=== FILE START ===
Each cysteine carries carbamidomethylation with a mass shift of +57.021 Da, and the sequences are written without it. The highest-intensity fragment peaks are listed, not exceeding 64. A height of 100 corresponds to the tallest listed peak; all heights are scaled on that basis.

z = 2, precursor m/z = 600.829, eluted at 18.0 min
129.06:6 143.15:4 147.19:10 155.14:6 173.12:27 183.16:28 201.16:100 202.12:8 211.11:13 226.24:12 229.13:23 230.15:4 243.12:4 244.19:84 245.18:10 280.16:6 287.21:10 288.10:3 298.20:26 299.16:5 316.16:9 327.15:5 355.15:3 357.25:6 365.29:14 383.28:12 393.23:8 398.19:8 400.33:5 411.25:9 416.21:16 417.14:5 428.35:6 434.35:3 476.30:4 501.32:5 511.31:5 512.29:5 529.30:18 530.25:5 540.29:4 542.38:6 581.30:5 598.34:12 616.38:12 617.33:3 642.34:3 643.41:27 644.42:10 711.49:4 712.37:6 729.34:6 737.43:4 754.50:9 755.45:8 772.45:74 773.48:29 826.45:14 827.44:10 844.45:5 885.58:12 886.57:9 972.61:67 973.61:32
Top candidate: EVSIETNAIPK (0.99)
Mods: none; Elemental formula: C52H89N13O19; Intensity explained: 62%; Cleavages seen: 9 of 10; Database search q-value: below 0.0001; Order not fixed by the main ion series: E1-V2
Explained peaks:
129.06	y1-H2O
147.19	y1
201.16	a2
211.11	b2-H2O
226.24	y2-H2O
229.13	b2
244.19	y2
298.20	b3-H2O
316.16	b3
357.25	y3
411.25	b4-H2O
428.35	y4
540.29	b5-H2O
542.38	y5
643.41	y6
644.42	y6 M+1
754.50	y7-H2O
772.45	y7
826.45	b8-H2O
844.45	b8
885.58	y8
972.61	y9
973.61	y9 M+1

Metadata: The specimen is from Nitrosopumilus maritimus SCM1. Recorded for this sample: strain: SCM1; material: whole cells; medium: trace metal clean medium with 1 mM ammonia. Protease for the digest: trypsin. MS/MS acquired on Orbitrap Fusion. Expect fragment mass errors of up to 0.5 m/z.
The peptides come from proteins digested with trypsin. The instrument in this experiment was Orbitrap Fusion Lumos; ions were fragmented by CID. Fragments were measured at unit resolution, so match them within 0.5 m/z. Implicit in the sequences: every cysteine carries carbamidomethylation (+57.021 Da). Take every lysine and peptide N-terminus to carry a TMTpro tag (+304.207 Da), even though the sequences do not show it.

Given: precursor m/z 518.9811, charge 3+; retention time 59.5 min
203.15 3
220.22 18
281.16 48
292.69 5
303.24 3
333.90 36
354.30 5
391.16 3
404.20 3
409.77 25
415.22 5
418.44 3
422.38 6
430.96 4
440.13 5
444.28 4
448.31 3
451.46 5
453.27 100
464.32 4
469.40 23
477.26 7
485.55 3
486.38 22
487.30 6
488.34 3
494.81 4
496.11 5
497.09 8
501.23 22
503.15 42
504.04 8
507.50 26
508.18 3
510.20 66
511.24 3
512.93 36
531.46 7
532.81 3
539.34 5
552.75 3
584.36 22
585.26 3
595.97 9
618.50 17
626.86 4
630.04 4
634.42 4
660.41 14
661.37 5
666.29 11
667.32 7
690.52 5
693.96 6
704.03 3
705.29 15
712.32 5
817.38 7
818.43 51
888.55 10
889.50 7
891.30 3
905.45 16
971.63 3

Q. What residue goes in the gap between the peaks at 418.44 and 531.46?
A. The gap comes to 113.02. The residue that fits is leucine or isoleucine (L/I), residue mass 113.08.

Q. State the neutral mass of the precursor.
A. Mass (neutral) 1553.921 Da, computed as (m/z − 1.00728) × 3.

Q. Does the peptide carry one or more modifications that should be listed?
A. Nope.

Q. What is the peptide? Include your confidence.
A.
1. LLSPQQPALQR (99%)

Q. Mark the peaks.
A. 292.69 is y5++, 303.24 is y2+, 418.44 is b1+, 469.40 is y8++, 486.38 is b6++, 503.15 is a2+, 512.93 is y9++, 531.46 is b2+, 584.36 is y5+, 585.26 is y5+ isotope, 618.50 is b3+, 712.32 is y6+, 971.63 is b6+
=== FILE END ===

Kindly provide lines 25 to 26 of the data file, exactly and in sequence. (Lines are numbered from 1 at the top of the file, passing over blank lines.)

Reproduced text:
826.45	b8-H2O
844.45	b8